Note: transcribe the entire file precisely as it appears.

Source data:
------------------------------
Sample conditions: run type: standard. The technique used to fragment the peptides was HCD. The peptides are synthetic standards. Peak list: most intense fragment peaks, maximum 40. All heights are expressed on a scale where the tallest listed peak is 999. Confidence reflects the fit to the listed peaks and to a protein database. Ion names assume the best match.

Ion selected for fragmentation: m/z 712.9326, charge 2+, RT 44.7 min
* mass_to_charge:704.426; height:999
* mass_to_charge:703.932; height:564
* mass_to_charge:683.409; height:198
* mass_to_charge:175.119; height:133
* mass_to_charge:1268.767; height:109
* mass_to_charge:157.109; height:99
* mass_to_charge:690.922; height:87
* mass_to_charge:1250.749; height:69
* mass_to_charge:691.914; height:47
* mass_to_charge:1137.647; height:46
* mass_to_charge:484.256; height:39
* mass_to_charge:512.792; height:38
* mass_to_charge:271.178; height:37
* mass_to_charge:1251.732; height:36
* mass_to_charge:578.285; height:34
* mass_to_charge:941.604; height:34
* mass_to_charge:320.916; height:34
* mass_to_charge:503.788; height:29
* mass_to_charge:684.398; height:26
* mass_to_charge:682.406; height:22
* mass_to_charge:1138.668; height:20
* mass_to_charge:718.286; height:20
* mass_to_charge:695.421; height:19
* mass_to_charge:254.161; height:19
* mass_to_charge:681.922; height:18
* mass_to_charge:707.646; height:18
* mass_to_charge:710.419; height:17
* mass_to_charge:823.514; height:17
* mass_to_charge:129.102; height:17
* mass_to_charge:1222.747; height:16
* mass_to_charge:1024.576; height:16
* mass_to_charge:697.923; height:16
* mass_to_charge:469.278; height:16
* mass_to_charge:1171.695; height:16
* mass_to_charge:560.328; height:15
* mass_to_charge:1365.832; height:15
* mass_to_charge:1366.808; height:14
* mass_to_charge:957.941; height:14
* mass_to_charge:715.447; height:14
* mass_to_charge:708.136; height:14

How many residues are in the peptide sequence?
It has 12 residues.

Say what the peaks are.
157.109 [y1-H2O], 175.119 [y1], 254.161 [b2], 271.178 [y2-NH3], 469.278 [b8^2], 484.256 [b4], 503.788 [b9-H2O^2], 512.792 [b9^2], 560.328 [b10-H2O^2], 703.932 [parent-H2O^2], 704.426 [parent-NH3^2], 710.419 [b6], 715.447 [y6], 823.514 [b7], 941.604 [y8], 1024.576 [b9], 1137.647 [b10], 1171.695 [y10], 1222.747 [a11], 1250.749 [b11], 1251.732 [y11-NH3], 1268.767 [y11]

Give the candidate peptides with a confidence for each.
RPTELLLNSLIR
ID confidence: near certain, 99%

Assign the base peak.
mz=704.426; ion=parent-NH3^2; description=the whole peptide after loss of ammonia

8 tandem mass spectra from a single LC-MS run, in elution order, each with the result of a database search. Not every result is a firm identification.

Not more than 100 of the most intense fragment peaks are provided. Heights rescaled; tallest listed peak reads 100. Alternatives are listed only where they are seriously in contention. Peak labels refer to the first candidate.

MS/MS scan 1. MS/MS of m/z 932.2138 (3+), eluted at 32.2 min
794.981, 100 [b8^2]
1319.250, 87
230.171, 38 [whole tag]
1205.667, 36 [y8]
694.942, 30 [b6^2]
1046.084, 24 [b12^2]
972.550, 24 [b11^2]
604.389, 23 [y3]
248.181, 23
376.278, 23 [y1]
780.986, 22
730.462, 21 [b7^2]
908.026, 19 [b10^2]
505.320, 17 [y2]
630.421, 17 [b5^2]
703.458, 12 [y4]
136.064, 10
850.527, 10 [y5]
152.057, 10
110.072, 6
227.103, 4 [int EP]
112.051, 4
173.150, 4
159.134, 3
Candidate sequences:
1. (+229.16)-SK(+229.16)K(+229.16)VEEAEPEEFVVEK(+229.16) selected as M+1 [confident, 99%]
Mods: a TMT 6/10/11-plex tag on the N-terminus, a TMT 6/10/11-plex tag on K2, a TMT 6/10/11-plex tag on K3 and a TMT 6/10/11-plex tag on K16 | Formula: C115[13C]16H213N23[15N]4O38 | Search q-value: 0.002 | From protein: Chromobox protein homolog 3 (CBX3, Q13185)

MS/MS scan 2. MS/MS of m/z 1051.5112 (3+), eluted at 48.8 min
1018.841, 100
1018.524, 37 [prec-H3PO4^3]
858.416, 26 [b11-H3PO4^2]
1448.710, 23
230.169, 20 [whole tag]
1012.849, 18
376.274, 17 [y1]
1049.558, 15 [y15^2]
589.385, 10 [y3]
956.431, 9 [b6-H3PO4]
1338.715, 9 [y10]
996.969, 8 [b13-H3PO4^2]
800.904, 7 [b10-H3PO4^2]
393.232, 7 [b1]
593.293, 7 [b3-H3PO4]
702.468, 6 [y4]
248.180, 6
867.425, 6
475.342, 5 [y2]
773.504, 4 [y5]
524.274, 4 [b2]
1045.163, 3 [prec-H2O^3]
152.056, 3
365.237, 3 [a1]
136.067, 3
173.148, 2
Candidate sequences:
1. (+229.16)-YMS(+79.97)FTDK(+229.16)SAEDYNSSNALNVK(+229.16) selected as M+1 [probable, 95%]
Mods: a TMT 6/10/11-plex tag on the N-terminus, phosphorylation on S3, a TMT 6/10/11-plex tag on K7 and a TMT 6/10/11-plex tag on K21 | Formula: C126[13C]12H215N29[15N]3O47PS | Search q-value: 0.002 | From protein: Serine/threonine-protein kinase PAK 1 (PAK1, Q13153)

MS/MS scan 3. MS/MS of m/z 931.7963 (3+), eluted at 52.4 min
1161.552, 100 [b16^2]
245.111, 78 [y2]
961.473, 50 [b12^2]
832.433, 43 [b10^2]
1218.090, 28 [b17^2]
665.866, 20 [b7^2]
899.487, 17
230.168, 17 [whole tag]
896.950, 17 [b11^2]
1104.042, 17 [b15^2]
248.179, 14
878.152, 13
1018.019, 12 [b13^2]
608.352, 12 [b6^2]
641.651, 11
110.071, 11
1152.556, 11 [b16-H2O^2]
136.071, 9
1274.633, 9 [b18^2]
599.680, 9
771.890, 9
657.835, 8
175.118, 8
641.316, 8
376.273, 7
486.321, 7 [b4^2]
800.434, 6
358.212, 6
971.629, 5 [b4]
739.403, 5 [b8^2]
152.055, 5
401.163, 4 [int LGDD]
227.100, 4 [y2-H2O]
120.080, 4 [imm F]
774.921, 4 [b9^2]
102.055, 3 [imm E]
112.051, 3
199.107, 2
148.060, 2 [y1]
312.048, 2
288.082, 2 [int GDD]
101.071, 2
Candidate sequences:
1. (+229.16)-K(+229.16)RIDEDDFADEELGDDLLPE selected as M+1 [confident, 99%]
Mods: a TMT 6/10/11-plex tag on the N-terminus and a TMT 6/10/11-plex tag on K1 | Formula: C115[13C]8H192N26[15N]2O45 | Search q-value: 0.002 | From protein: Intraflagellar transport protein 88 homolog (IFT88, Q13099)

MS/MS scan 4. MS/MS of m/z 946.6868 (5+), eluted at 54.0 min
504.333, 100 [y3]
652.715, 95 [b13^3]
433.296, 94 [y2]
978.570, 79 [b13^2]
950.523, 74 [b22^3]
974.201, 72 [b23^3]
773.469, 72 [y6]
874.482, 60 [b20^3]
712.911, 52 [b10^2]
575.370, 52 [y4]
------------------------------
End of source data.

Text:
Sample conditions: run type: standard. The technique used to fragment the peptides was HCD. The peptides are synthetic standards. Peak list: most intense fragment peaks, maximum 40. All heights are expressed on a scale where the tallest listed peak is 999. Confidence reflects the fit to the listed peaks and to a protein database. Ion names assume the best match.

Ion selected for fragmentation: m/z 712.9326, charge 2+, RT 44.7 min
* mass_to_charge:704.426; height:999
* mass_to_charge:703.932; height:564
* mass_to_charge:683.409; height:198
* mass_to_charge:175.119; height:133
* mass_to_charge:1268.767; height:109
* mass_to_charge:157.109; height:99
* mass_to_charge:690.922; height:87
* mass_to_charge:1250.749; height:69
* mass_to_charge:691.914; height:47
* mass_to_charge:1137.647; height:46
* mass_to_charge:484.256; height:39
* mass_to_charge:512.792; height:38
* mass_to_charge:271.178; height:37
* mass_to_charge:1251.732; height:36
* mass_to_charge:578.285; height:34
* mass_to_charge:941.604; height:34
* mass_to_charge:320.916; height:34
* mass_to_charge:503.788; height:29
* mass_to_charge:684.398; height:26
* mass_to_charge:682.406; height:22
* mass_to_charge:1138.668; height:20
* mass_to_charge:718.286; height:20
* mass_to_charge:695.421; height:19
* mass_to_charge:254.161; height:19
* mass_to_charge:681.922; height:18
* mass_to_charge:707.646; height:18
* mass_to_charge:710.419; height:17
* mass_to_charge:823.514; height:17
* mass_to_charge:129.102; height:17
* mass_to_charge:1222.747; height:16
* mass_to_charge:1024.576; height:16
* mass_to_charge:697.923; height:16
* mass_to_charge:469.278; height:16
* mass_to_charge:1171.695; height:16
* mass_to_charge:560.328; height:15
* mass_to_charge:1365.832; height:15
* mass_to_charge:1366.808; height:14
* mass_to_charge:957.941; height:14
* mass_to_charge:715.447; height:14
* mass_to_charge:708.136; height:14

How many residues are in the peptide sequence?
It has 12 residues.

Say what the peaks are.
157.109 [y1-H2O], 175.119 [y1], 254.161 [b2], 271.178 [y2-NH3], 469.278 [b8^2], 484.256 [b4], 503.788 [b9-H2O^2], 512.792 [b9^2], 560.328 [b10-H2O^2], 703.932 [parent-H2O^2], 704.426 [parent-NH3^2], 710.419 [b6], 715.447 [y6], 823.514 [b7], 941.604 [y8], 1024.576 [b9], 1137.647 [b10], 1171.695 [y10], 1222.747 [a11], 1250.749 [b11], 1251.732 [y11-NH3], 1268.767 [y11]

Give the candidate peptides with a confidence for each.
RPTELLLNSLIR
ID confidence: near certain, 99%

Assign the base peak.
mz=704.426; ion=parent-NH3^2; description=the whole peptide after loss of ammonia

8 tandem mass spectra from a single LC-MS run, in elution order, each with the result of a database search. Not every result is a firm identification.

Not more than 100 of the most intense fragment peaks are provided. Heights rescaled; tallest listed peak reads 100. Alternatives are listed only where they are seriously in contention. Peak labels refer to the first candidate.

MS/MS scan 1. MS/MS of m/z 932.2138 (3+), eluted at 32.2 min
794.981, 100 [b8^2]
1319.250, 87
230.171, 38 [whole tag]
1205.667, 36 [y8]
694.942, 30 [b6^2]
1046.084, 24 [b12^2]
972.550, 24 [b11^2]
604.389, 23 [y3]
248.181, 23
376.278, 23 [y1]
780.986, 22
730.462, 21 [b7^2]
908.026, 19 [b10^2]
505.320, 17 [y2]
630.421, 17 [b5^2]
703.458, 12 [y4]
136.064, 10
850.527, 10 [y5]
152.057, 10
110.072, 6
227.103, 4 [int EP]
112.051, 4
173.150, 4
159.134, 3
Candidate sequences:
1. (+229.16)-SK(+229.16)K(+229.16)VEEAEPEEFVVEK(+229.16) selected as M+1 [confident, 99%]
Mods: a TMT 6/10/11-plex tag on the N-terminus, a TMT 6/10/11-plex tag on K2, a TMT 6/10/11-plex tag on K3 and a TMT 6/10/11-plex tag on K16 | Formula: C115[13C]16H213N23[15N]4O38 | Search q-value: 0.002 | From protein: Chromobox protein homolog 3 (CBX3, Q13185)

MS/MS scan 2. MS/MS of m/z 1051.5112 (3+), eluted at 48.8 min
1018.841, 100
1018.524, 37 [prec-H3PO4^3]
858.416, 26 [b11-H3PO4^2]
1448.710, 23
230.169, 20 [whole tag]
1012.849, 18
376.274, 17 [y1]
1049.558, 15 [y15^2]
589.385, 10 [y3]
956.431, 9 [b6-H3PO4]
1338.715, 9 [y10]
996.969, 8 [b13-H3PO4^2]
800.904, 7 [b10-H3PO4^2]
393.232, 7 [b1]
593.293, 7 [b3-H3PO4]
702.468, 6 [y4]
248.180, 6
867.425, 6
475.342, 5 [y2]
773.504, 4 [y5]
524.274, 4 [b2]
1045.163, 3 [prec-H2O^3]
152.056, 3
365.237, 3 [a1]
136.067, 3
173.148, 2
Candidate sequences:
1. (+229.16)-YMS(+79.97)FTDK(+229.16)SAEDYNSSNALNVK(+229.16) selected as M+1 [probable, 95%]
Mods: a TMT 6/10/11-plex tag on the N-terminus, phosphorylation on S3, a TMT 6/10/11-plex tag on K7 and a TMT 6/10/11-plex tag on K21 | Formula: C126[13C]12H215N29[15N]3O47PS | Search q-value: 0.002 | From protein: Serine/threonine-protein kinase PAK 1 (PAK1, Q13153)

MS/MS scan 3. MS/MS of m/z 931.7963 (3+), eluted at 52.4 min
1161.552, 100 [b16^2]
245.111, 78 [y2]
961.473, 50 [b12^2]
832.433, 43 [b10^2]
1218.090, 28 [b17^2]
665.866, 20 [b7^2]
899.487, 17
230.168, 17 [whole tag]
896.950, 17 [b11^2]
1104.042, 17 [b15^2]
248.179, 14
878.152, 13
1018.019, 12 [b13^2]
608.352, 12 [b6^2]
641.651, 11
110.071, 11
1152.556, 11 [b16-H2O^2]
136.071, 9
1274.633, 9 [b18^2]
599.680, 9
771.890, 9
657.835, 8
175.118, 8
641.316, 8
376.273, 7
486.321, 7 [b4^2]
800.434, 6
358.212, 6
971.629, 5 [b4]
739.403, 5 [b8^2]
152.055, 5
401.163, 4 [int LGDD]
227.100, 4 [y2-H2O]
120.080, 4 [imm F]
774.921, 4 [b9^2]
102.055, 3 [imm E]
112.051, 3
199.107, 2
148.060, 2 [y1]
312.048, 2
288.082, 2 [int GDD]
101.071, 2
Candidate sequences:
1. (+229.16)-K(+229.16)RIDEDDFADEELGDDLLPE selected as M+1 [confident, 99%]
Mods: a TMT 6/10/11-plex tag on the N-terminus and a TMT 6/10/11-plex tag on K1 | Formula: C115[13C]8H192N26[15N]2O45 | Search q-value: 0.002 | From protein: Intraflagellar transport protein 88 homolog (IFT88, Q13099)

MS/MS scan 4. MS/MS of m/z 946.6868 (5+), eluted at 54.0 min
504.333, 100 [y3]
652.715, 95 [b13^3]
433.296, 94 [y2]
978.570, 79 [b13^2]
950.523, 74 [b22^3]
974.201, 72 [b23^3]
773.469, 72 [y6]
874.482, 60 [b20^3]
712.911, 52 [b10^2]
575.370, 52 [y4]